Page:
Eating bugs: Nutrition is proven but not their effects

Nytimes.com last September shared that the American market for edible insects exceeded $55 million in 2017 and is expected to keep climbing as more companies create nutritionally appealing products.

Bugs: We squish them, spray them and shoo them. But eat them?

A large percentage of the world’s population — an estimated 2 billion people, in fact — already eat insects because of nutritional content and accessibility, according to anthropology resource sapiens.org: “In Thailand, street vendors push carts stocked with trays of deep-fried grasshoppers, water bugs and other seasoned insects. In Mexico, chefs mix cream-colored ant eggs into omelets and whip up guacamole with crunchy grasshoppers. In Zambia, the Congo and other parts of Africa, locals snack on insects harvested from the wild.”

However, Americans as a whole may need convincing.

“It is a fact that many insects can be a good source of protein,” said Michelle Abbey, registered dietician nutritionist in San Diego. “I could see the argument for insects being a solution to food insecurity issues, but there is the cultural acceptability issue, which could take time to turn around.”

A new study offered July 15 in sciencedaily.com evaluated antioxidant levels in commercially available edible insects and determined that crickets provide 75% of the antioxidant power of fresh orange juice. Silkworm fat was found to be twice that of olive oil.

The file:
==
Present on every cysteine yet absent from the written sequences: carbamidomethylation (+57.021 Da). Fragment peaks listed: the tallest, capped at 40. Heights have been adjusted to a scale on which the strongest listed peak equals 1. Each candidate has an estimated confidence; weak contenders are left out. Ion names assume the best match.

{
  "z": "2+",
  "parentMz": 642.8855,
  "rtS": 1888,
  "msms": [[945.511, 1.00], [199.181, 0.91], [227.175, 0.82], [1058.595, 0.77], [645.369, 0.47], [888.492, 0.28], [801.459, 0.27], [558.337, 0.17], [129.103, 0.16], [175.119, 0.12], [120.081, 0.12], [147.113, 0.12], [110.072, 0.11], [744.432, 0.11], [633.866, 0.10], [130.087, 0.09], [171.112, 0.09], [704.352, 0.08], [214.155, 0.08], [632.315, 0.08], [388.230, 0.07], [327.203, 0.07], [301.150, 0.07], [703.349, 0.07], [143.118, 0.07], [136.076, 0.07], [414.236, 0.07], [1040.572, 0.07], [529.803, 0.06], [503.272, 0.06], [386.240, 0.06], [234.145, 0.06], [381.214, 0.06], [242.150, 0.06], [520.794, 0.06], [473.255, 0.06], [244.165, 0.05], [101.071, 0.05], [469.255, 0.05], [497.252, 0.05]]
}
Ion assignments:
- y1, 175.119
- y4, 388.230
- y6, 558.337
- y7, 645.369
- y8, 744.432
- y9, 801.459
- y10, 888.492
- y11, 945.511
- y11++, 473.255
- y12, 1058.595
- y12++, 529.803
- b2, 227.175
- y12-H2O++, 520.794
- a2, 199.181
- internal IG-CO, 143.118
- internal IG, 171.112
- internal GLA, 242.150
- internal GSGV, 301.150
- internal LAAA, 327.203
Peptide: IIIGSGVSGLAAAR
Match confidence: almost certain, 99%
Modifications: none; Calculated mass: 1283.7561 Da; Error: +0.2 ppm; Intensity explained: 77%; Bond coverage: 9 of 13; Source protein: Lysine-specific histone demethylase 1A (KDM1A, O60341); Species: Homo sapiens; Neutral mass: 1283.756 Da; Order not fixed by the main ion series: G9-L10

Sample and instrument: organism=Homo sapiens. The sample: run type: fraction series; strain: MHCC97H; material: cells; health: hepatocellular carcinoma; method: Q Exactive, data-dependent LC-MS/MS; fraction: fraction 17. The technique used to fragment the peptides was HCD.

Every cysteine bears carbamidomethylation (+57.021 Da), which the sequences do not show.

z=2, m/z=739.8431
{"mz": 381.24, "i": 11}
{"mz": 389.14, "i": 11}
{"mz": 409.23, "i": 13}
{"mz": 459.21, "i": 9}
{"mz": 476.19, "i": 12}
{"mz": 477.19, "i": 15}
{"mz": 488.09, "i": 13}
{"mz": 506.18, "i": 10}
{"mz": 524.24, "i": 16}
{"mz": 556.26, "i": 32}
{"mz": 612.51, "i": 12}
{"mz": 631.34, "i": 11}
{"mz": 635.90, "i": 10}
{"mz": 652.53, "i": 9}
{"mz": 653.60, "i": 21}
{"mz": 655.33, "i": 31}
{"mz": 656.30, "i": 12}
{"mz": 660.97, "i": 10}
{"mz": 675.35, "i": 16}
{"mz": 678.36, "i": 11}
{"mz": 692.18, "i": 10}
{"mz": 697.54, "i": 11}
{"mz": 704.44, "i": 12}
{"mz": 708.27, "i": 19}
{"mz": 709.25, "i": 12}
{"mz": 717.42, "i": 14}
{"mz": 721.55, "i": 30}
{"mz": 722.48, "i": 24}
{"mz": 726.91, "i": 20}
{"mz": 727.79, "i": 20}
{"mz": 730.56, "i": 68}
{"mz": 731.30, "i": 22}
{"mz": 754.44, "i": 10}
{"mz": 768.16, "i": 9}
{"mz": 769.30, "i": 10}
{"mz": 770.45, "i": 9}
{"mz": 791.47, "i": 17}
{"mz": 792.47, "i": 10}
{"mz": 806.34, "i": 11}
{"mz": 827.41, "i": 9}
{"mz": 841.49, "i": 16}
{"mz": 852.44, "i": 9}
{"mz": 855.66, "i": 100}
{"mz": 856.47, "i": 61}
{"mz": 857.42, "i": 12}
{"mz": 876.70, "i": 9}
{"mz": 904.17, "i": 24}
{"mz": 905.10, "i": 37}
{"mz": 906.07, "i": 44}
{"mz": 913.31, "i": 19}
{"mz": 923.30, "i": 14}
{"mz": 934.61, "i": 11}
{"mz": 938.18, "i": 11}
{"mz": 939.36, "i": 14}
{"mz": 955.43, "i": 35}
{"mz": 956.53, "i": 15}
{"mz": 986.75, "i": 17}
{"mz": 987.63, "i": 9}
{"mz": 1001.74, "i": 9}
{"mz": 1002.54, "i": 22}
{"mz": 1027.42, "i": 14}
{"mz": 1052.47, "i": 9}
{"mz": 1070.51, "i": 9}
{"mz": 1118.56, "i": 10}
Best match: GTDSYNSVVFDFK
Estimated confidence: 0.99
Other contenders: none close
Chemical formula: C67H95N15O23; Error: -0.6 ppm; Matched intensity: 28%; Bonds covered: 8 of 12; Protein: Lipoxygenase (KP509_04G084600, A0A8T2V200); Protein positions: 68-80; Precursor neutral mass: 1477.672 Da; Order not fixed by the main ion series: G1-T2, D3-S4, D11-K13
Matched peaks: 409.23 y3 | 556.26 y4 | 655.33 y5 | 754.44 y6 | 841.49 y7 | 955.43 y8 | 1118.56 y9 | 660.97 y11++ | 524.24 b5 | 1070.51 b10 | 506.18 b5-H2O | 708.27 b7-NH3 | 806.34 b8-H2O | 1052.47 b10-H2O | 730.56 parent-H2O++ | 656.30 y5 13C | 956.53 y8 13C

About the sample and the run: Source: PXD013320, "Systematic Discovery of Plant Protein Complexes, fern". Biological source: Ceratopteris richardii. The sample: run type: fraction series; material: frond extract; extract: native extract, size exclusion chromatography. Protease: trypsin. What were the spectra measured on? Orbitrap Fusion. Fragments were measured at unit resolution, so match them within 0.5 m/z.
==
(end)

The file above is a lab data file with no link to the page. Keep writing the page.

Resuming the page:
The study also established other nutritional benefits of edible insects, such as polyunsaturated fatty acids, minerals, various vitamins (depending on insect) and fiber.

Asserts sciencedaily.com: ”… for open-minded health freaks, it’s good news …” And nytimes.com last September shared that the American market for edible insects exceeded $55 million in 2017 and is expected to keep climbing as more companies create nutritionally appealing products.

Abbey cautions superfood seekers to tread lightly.

“I would be concerned about the source of insects for consumption, as their conditions and feed will have a large impact on their quality for our diet,” she said. “Some insects may produce toxic substances, or may cause an allergic reaction. Also, little is known about the mircrobiota of insects and how that might affect our own microbiome.“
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